Most services at six county comprehensive health centers and 22 outpatient clinics slated for closure will be maintained under a plan approved by Los Angeles County supervisors.
The plan also keeps alive some hospital-based outpatient departments within the six county hospitals with the intention of relicensing them as freestanding clinics in the future.
The plan, developed by Burt Margolin, county health crisis manager, was made possible by a $364 million federal relief package in the form of a Medicaid waiver promised last month by President Clinton. The county is counting on the money, although it's still in the process of formally applying for the waiver. The bailout is needed to close a healthcare budget deficit of $750 million.
The funds also will keep all county hospitals open for the remainder of the fiscal year ending June 30, 1996, according to Judy Hammond, a county spokeswoman.
Meanwhile, the county will implement cuts totaling $285.4 million beginning Oct. 15. The cuts include laying off or demoting 3,300 healthcare employees.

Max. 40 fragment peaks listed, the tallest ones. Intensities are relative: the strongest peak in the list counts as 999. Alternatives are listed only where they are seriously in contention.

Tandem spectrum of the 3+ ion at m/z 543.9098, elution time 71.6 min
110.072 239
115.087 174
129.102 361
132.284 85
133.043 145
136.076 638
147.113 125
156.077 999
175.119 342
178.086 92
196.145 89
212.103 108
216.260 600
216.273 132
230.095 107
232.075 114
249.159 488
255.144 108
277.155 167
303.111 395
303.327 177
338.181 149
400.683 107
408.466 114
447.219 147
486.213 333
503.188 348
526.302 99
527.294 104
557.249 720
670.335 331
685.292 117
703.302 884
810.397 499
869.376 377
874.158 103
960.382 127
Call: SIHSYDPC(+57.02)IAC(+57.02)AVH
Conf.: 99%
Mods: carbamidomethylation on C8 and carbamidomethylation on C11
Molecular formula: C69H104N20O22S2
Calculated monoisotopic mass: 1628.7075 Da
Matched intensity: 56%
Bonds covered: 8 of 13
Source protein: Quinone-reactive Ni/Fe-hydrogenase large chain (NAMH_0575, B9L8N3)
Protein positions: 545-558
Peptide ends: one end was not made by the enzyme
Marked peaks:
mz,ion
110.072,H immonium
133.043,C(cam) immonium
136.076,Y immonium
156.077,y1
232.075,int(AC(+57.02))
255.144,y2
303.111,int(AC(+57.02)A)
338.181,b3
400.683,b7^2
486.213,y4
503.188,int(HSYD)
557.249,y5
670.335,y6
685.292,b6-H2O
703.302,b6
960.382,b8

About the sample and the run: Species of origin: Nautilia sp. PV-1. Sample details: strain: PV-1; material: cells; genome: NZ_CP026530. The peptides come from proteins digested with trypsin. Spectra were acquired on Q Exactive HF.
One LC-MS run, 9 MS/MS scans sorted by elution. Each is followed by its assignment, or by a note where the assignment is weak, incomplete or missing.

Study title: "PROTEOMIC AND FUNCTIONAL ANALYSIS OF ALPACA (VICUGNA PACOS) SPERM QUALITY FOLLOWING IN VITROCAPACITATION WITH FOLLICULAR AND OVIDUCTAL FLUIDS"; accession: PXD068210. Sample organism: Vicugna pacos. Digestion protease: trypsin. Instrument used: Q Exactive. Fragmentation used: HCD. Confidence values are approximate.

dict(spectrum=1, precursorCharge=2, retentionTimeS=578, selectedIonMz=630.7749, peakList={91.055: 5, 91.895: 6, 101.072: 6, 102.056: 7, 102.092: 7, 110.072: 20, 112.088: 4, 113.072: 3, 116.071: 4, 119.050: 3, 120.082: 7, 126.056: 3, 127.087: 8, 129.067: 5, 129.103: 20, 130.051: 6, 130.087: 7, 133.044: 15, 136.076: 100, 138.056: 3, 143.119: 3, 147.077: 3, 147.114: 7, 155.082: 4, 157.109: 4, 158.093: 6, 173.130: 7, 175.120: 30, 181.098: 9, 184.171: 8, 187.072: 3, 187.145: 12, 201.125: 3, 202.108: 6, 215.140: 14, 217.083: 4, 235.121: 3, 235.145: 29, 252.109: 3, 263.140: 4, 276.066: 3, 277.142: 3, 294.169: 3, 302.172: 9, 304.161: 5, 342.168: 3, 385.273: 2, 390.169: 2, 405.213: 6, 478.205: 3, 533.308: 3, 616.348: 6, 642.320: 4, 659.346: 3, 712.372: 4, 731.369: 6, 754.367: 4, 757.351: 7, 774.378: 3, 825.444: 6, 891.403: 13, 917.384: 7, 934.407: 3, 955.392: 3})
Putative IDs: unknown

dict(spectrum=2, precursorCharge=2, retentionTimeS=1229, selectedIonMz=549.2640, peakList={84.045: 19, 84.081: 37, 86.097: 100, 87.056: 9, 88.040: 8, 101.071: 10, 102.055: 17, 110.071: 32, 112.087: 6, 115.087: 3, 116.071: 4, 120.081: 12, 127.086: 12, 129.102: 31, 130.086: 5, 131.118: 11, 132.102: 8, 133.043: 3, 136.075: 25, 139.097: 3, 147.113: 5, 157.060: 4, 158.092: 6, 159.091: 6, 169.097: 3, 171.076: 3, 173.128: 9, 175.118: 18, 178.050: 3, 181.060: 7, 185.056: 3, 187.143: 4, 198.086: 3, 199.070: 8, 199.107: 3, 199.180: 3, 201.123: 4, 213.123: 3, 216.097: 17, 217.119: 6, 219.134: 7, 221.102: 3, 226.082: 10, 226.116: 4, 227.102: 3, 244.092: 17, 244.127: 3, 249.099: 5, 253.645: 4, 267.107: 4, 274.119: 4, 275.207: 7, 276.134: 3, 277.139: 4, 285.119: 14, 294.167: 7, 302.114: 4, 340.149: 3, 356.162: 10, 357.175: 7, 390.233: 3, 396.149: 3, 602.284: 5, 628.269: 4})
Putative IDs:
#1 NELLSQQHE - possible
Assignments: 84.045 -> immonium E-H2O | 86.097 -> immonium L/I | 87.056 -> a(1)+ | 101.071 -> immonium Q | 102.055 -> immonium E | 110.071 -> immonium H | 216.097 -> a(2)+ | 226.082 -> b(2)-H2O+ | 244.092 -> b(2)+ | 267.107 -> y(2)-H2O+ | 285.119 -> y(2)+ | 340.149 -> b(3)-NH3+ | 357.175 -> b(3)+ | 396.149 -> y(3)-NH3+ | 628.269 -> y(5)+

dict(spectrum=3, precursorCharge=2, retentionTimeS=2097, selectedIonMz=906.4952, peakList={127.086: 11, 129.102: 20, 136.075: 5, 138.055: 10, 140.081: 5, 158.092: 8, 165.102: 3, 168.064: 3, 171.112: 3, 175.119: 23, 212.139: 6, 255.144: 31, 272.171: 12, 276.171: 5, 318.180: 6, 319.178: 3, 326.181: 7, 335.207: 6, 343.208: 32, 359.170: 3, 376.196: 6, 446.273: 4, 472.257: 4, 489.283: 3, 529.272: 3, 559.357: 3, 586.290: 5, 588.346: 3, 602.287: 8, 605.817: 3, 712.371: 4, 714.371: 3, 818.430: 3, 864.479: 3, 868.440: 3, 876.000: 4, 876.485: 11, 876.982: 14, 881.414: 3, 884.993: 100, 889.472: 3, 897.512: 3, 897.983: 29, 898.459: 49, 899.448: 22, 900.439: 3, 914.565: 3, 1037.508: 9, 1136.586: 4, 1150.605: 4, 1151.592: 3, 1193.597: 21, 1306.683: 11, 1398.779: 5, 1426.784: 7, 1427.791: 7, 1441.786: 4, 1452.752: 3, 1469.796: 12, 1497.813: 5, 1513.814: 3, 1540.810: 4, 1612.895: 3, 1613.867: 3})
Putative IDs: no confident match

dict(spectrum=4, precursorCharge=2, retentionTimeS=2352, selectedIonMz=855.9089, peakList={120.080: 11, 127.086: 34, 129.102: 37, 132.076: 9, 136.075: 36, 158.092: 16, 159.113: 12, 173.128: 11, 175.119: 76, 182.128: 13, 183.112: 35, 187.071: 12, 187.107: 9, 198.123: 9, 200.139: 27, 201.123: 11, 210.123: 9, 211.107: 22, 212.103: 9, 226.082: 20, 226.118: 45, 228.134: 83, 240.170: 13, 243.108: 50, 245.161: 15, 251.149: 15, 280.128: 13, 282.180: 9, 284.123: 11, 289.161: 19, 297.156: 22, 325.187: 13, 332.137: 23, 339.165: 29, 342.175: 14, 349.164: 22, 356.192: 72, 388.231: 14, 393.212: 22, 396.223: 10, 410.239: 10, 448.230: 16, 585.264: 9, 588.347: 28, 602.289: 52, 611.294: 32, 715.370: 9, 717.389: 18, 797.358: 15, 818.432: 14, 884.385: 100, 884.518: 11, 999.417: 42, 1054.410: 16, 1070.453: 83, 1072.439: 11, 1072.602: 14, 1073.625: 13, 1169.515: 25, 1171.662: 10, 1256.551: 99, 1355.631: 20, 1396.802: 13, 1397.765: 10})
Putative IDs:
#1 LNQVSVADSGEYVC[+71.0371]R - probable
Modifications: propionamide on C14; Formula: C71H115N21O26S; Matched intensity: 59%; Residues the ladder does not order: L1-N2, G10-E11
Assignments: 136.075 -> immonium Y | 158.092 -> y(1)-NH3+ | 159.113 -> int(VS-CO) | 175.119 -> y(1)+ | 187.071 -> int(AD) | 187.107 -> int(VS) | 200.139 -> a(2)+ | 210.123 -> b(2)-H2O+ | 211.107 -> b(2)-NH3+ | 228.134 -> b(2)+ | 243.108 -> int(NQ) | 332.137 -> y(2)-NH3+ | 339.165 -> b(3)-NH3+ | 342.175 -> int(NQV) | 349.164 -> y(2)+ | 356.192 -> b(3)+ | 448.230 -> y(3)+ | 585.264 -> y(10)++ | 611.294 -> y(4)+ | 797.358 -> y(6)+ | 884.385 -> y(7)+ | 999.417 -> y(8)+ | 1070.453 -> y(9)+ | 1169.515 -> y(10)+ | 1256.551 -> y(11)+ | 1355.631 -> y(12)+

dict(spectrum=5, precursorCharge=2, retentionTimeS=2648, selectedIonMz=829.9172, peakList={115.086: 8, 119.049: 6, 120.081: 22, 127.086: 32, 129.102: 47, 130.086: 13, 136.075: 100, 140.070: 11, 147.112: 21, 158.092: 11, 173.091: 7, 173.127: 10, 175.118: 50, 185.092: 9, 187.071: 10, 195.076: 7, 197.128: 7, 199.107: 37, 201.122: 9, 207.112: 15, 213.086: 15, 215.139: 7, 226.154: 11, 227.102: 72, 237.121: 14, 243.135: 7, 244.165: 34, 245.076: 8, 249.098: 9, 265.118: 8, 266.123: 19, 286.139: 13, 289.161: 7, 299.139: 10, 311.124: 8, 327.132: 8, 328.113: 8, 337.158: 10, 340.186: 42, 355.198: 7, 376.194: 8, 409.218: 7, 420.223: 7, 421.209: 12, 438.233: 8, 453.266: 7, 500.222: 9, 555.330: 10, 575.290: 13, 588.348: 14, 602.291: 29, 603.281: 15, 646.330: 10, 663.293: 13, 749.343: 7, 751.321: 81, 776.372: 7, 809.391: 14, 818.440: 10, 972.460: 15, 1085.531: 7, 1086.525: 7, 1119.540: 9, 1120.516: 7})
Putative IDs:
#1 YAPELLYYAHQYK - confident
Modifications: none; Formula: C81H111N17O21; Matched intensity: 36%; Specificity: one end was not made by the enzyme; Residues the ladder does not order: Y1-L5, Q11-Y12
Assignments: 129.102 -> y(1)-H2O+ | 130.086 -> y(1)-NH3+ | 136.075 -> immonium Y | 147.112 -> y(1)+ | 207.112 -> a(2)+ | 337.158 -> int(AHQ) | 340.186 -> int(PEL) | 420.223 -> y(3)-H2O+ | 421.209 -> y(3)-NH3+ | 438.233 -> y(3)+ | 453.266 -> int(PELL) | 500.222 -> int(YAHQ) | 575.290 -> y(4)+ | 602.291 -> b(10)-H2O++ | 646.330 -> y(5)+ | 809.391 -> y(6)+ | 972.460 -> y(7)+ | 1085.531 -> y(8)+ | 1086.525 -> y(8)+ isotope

The comprehensive health centers will receive 90% of their current funding.
The outpatient clinics will receive 75% of their current funding and remain open while supervisors continue to approve contracts for their privatization. So far, contracts have been awarded to private companies to operate six of the 22 clinics slated for closure.
Service Employees International Union Local 660, which represents most of the healthcare workers, filed suit late last week to halt privatization of the clinics on the grounds that it would violate union contracts with the county.
Margolin said several more weeks of "detailed negotiation" are needed to complete the Medicaid waiver application, which must be approved by HCFA, and to resolve details that "will be enormously important to the county's future restructuring plan."
The waiver is tied to a requirement that the county restructure its health services to focus on outpatient care.
Margolin called on supervisors to "act quickly to appoint a new director of health services" to provide the necessary leadership in restructuring the healthcare system. The current director, Robert Gates, will retire Nov. 1.